noun Also, pendent.
a hanging ornament, as an earring or the main piece suspended from a necklace.
an ornament suspended from a roof, vault, or ceiling.
a hanging electrical lighting fixture; chandelier.
that by which something is suspended, as the ringed stem of a watch.
a match, parallel, companion, or counterpart.
Also, pennant. Nautical. a length of rope attached to a masthead, the end of a yardarm, etc., and having a block or thimble secured to its free end.

1300–50; Middle English pendaunt < Anglo-French; Middle French pendant, noun use of present participle of pendre to hang < Vulgar Latin *pendere for Latin pendēre. See pend, -ant

pendanted, adjective
pendantlike, adjective
nonpendant, adjective
unpendant, adjective

pendant, pendent, pennant, pundit. Unabridged
Based on the Random House Dictionary, © Random House, Inc. 2014.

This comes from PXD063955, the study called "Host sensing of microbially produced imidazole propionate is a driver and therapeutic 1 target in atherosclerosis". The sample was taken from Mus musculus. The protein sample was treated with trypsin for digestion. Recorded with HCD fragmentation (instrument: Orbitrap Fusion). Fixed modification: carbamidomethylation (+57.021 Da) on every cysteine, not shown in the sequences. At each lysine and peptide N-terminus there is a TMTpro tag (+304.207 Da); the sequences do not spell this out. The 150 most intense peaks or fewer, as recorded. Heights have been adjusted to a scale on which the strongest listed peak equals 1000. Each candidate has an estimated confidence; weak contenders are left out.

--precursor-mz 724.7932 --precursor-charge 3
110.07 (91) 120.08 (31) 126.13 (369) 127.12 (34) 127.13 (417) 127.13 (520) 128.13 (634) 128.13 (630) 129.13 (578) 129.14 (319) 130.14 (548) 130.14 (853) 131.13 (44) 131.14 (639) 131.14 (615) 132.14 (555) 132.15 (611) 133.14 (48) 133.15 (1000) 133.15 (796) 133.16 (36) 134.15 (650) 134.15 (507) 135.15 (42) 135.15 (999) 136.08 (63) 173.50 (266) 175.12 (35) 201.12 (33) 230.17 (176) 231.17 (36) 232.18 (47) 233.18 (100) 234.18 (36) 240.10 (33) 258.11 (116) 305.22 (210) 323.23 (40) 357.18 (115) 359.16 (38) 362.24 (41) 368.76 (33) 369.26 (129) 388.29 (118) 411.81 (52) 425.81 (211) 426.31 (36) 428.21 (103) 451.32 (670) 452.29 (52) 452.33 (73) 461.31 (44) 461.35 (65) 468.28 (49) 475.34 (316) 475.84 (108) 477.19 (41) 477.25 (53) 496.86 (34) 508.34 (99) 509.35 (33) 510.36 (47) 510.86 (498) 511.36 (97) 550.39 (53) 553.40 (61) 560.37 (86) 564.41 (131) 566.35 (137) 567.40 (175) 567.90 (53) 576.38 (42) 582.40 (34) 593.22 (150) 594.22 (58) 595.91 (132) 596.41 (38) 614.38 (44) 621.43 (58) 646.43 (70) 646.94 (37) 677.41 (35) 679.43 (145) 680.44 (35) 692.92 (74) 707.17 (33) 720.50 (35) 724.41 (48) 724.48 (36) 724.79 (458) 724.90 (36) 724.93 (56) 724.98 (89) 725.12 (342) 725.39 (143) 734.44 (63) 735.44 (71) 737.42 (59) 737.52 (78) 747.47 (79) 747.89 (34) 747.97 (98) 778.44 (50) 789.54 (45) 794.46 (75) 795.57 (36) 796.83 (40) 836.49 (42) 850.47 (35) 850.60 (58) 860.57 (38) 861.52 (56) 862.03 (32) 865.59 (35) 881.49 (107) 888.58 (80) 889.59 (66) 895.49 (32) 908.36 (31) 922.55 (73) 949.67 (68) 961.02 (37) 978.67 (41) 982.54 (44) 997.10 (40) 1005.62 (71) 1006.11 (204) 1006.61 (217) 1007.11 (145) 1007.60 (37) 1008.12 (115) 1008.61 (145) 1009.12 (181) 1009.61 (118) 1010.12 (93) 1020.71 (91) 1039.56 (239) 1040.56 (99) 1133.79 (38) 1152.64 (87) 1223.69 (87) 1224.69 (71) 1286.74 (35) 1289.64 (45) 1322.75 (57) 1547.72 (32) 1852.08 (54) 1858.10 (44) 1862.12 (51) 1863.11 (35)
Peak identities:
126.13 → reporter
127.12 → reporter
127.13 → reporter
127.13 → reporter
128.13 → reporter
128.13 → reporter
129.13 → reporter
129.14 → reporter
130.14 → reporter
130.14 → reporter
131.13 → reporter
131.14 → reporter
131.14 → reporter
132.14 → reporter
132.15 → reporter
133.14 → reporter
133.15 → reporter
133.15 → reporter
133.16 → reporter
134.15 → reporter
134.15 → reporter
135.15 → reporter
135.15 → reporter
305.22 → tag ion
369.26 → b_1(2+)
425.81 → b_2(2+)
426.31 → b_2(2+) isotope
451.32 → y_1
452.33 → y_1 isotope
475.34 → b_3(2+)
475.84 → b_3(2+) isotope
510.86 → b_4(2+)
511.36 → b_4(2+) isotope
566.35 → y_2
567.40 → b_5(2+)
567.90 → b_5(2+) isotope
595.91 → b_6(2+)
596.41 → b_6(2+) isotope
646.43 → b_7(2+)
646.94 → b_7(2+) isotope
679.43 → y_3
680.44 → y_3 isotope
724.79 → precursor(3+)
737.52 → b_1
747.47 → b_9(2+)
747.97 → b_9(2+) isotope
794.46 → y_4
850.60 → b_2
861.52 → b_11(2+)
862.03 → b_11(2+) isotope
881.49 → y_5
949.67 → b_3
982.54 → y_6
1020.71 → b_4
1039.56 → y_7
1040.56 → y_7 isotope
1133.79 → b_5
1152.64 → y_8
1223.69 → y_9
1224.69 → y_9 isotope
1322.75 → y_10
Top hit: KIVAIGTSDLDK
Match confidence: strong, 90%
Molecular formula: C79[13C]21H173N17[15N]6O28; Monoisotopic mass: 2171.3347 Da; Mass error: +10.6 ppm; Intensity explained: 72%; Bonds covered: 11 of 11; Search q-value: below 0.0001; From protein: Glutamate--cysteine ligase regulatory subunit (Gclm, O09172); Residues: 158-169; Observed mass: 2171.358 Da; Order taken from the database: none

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World English Dictionary
pendant (ˈpɛndənt)
1.  a.  an ornament that hangs from a piece of jewellery
 b.  a necklace with such an ornament
2.  a hanging light, esp a chandelier
3.  a carved ornament that is suspended from a ceiling or roof
4.  something that matches or complements something else
5.  nautical Also called: pennant a length of wire or rope secured at one end to a mast or spar and having a block or other fitting at the lower end
6.  a variant spelling of pendent
[C14: from Old French, from pendre to hang, from Latin pendēre to hang down; related to Latin pendere to hang, pondus weight, Greek span to pull]

Collins English Dictionary - Complete & Unabridged 10th Edition
2009 © William Collins Sons & Co. Ltd. 1979, 1986 © HarperCollins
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Word Origin & History

c.1400, "loose, hanging part of anything," from Anglo-Fr. pendaunt "hanging" (c.1300), from O.Fr. pendant (13c.), noun use of prp. of pendre "to hang," from L. pendere "to hang," from PIE base *(s)pen(d)- "to pull, stretch" (see span (v.)). Meaning "dangling part of an earring"
is attested from 1555. Nautical sense of "tapering flag" is recorded from 1485. "In this sense presumably a corruption of pennon" [OED].
Online Etymology Dictionary, © 2010 Douglas Harper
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